DNA is often referred to as the blueprint for life, however scientists have for the first time discovered a microbe that uses two different translations of the DNA code at random. This unexpected finding breaks what was thought to be a universal rule, since the proteins from this microbe cannot be fully predicted from the DNA sequence.
Researchers from the Milner Centre for Evolution at the University of Bath and the Max-Planck Institute for Biophysical Chemistry in Göttingen, Germany have published their findings in the journal Current Biology.
All organisms receive genetic information from their parents which tell the cells how to make proteins—the molecules that do the chemistry in our bodies. This genetic information comprises DNA molecules made up of a sequence of four chemical bases represented by the letters A, T, C and G; the genetic code dictates to the cell which sequence of amino acids to join together to form each protein given the underlying sequence in the DNA.
In a similar way that “dot dot dot” in morse code translates as S, so too the genetic code is read in blocks of three bases (codons) to translate to one amino acid.
It was originally thought that any given codon always results in the same amino acid—just as dot dot dot always means S in morse code. GGA in the DNA for example translates as the amino acid glycine.
However a collaboration between Dr. Stefanie Mühlhausen and Professor Laurence Hurst at the Milner Centre for Evolution at the University of Bath, and Martin Kollmar and colleagues at the Max-Planck Institute for Biophysical Chemistry in Göttingen, Germany have now described the first—and unexpected—exception to this rule in a natural code.
The group examined an unusual group of yeasts in which some species have evolved an unusual non-universal code. While humans (and just about everything else) translate the codon CTG as the amino acid leucine, some of the species of yeast instead translate this as the amino acid serine whilst others translate it as alanine.
This is odd enough in itself. But the team was even more surprised to find one species, Ascoidea asiatica, randomly translated this codon as serine or leucine. Every time this codon is translated the cell tosses a chemical coin: heads for leucine, tails it’s serine.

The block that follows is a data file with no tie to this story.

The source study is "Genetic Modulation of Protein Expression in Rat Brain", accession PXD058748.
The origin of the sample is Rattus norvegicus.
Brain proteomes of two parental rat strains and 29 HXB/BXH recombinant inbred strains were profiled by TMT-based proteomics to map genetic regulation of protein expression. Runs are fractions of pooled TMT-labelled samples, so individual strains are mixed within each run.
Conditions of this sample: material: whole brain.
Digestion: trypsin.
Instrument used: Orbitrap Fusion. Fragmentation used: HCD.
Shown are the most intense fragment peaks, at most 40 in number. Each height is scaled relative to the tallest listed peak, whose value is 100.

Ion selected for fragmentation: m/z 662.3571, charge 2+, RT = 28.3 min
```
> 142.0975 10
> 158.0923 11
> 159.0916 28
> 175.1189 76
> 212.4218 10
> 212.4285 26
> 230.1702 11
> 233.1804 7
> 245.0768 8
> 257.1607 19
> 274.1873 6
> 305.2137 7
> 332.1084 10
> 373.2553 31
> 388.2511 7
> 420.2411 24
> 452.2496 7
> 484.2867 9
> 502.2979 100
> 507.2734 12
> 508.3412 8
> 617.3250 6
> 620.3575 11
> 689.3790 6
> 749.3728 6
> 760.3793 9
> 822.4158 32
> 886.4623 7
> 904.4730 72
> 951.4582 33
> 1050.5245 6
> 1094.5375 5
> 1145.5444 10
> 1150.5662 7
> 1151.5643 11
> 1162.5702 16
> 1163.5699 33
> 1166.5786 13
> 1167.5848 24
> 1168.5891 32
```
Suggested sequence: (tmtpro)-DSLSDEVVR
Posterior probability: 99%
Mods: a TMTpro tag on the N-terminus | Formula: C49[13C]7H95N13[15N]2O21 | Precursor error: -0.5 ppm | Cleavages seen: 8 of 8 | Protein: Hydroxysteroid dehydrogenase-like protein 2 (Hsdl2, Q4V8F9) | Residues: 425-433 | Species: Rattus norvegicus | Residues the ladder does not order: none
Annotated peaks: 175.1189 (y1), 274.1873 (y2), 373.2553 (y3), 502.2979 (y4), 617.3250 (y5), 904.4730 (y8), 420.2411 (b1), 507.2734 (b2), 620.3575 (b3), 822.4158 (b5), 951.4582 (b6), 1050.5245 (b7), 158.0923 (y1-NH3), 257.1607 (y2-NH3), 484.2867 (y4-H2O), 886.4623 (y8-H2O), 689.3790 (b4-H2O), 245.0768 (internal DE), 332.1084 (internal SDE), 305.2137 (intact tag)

Laurence Hurst, Professor of Evolutionary Genetics and Director of the Milner Centre for Evolution at the University of Bath, said: “This is the first time we’ve seen this in any species.
“We were surprised to find that about 50 per cent of the time that CTG is translated as serine, the remainder of the time it is leucine.
“The last rule of genetics codes, that translation is deterministic, has been broken. This makes this genome unique—you cannot work out the proteins if you know the DNA.”
To understand how this happens—how this coin-toss mechanism is physically manifested—the team investigated molecules called tRNAs—which act as translators that recognise the codons and bring together the amino acids to make a protein chain.
Dr. Martin Kollmar, from the Max-Planck Institute for Biophysical Chemistry in Göttingen said: “We found that Ascoidea asiatica, is unusual in having two sorts of tRNAs for CTG—one which bridges with leucine and one which bridges with serine.
“So when CTG comes to be translated, it randomly picks one of the two tRNAs and hence randomly picks between serine and leucine.”
Dr. Stefanie Mühlhausen from The Milner Centre for Evolution at the University of Bath added: “Swapping a serine for leucine could cause serious problems in a protein as they have quite different properties—serine is often found on the surface of the protein whereas leucine is hydrophobic and often buried inside the protein.
“We looked at how this strange yeast copes with this randomness and found that A. asiatica has evolved to use the CTG codon very rarely and especially avoids key parts of proteins.”
The researchers estimate that the random encoding is 100 million years old, but other closely related species evolved to lose this potentially problematic trait.
Dr. Martin Kollmar said: “It’s unclear why A. asiatica should have retained this stochastic encoding for so long. Perhaps there are rare occasions when this sort of randomness can be beneficial.”
University of Bath
Current Biology (2018). DOI: 10.1016/j.cub.2018.04.085
Credit: CC0 Public Domain